Afterimage Review

3 Consequences of Brexit for Higher Education

higher education brexit
The possibility of Brexit has united UK Universities.

How will the Higher Education sector be impacted by Brexit?

In less than a week, Britain will make a historic decision on whether to stay in or leave the EU. Much ink has been spilled in the last few months over the possible consequences of Brexit. Particular emphasis has been put on the economic side of the argument with ‘Remainers’ stating that Brexit would hurt Britain’s economy. ‘Leavers’, on the other hand, argue that Brexit would free the UK from EU rules and laws. As a result, Britain, so the argument goes, will be able to strike its own trade agreements. Apart from the economic argument, a large number of news articles and op-eds outline the main reasons why Brexit or Bremain would lead to positive or negative outcomes for migration and security.

Very little has, however, been written on the possible consequences of Brexit for the Higher Education sector. British Universities are largely in favour of the UK remaining in the EU. In fact, the possibility of Brexit has united UK Universities like no other matter. In July 2015, for example, Universities UK launched a campaign entitled Universities for Europe which aimed to bring Higher Education at the centre of the UK’s EU membership debate.

So, why is EU membership so important for UK Universities?

  1. EU membership allows UK Universities to employ the best teaching staff and researchers from across the continent. Many UK Universities are among the leading Higher Education institutions in the world. One of the main reasons this is the case is their ability to attract the most talented staff. EU membership means that successful and talented people from across the Union can easily come and work in the UK and share their knowledge and expertise. The immediate consequence of this is the creation of an excellent reputation for UK Universities.
  2. EU membership allows UK Universities to apply for and benefit from EU funding for research projects. Every year, large sums of EU funds are being spend on research projects across the UK. These funds allow for a better quality of research as well as for more enhanced EU-wide collaboration as many of these projects are implemented across internal EU borders. Horizon 2020, for example, the largest EU research and innovation programme, entails intensive collaboration between researchers from at least three institutions in different EU Member or Associate Member States. If Britain leaves the EU, then it is probable that UK Universities will not have full access to such research funds.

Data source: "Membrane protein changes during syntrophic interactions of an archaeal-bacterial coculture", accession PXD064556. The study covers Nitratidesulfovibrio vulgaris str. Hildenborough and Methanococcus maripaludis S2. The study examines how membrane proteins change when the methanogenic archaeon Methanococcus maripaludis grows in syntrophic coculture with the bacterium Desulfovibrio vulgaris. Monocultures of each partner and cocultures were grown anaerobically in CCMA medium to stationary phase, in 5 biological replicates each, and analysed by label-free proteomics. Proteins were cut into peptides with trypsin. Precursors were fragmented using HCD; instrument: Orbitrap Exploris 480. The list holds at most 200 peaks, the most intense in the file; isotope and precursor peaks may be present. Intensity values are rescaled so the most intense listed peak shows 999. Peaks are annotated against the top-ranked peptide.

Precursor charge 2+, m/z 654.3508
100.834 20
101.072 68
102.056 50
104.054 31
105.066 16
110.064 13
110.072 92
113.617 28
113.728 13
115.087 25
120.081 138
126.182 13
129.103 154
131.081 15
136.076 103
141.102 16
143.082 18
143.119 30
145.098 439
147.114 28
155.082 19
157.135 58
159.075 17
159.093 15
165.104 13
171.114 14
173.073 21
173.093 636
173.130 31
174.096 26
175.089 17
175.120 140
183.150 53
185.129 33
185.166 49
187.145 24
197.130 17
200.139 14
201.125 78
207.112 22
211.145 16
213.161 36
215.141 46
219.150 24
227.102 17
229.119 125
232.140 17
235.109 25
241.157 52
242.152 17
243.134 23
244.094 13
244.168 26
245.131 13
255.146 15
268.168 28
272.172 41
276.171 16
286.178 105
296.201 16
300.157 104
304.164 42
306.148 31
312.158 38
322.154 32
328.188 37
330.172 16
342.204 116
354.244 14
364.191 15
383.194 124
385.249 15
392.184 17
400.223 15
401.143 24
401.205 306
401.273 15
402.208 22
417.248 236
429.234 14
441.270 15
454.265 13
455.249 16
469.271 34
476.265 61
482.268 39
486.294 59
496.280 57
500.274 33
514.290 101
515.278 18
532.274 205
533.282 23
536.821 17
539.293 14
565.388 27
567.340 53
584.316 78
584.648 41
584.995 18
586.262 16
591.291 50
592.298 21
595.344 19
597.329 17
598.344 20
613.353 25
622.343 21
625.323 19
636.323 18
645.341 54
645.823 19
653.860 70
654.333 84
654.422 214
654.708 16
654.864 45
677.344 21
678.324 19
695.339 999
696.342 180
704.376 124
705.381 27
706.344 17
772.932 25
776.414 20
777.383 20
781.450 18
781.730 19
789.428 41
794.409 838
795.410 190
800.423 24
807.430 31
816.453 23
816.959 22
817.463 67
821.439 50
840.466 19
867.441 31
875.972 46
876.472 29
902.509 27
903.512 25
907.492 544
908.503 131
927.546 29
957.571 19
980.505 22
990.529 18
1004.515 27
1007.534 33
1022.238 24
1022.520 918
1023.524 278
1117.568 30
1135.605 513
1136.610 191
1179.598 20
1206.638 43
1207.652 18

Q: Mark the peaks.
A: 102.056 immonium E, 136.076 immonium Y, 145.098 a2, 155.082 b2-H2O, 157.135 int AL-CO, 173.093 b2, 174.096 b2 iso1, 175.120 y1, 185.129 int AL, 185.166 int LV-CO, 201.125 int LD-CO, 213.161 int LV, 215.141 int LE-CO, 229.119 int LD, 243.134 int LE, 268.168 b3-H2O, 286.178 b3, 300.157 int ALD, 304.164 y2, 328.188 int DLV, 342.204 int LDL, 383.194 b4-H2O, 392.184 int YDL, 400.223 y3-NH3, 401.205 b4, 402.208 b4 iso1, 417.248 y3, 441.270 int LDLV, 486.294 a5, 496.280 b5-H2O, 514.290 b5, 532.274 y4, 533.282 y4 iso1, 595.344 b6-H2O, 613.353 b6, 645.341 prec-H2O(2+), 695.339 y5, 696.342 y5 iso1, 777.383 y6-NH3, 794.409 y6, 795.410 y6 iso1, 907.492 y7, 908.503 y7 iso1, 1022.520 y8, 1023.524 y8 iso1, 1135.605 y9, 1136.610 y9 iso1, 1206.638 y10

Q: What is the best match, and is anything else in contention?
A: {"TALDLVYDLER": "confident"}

3.  Brexit would also pose severe limitations on EU students wishing to study in a UK University as they will no longer be eligible to pay home fees.The consequences of this are twofold. Brexit would not only have a financial impact on UK Universities due to the reduced number of EU students coming to the UK but it would also greatly reduce diversity in classrooms. UK Universities currently attract students from a variety of different countries. As a result, classrooms are quite diverse which, in turn, leads to the creation of an outward looking culture. Brexit, however, would lead to the creation of a much less diverse University environment.

Although there is great uncertainty over what Brexit would actually mean, it is quite probable that its consequences would be severe for the Higher Education sector.

As Universities UK stated, “while no-one is suggesting that UK universities could not survive outside the EU, leaving would mean cutting ourselves off from unique support and established networks and would undermine the UK’s position as a global leader in science, arts and innovation”. If we also consider the consequences for students and their University experience, the conclusion is clear: Brexit would be no good news for Higher Education.

 

 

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About the author

Stella Georgiadou

Stella Georgiadou

Stella Georgiadou is a Doctoral Researcher in the Department of Politics at the University of Sussex. Her research interests fall within the wider areas of comparative politics and EU politics. Her current research focuses on the EU’s role in ethnic conflict and transformation. Stella is also an Associate Tutor in the Politics department of the University of Sussex. She is also the editor of Euroscope, the Sussex European Institute’s termly journal.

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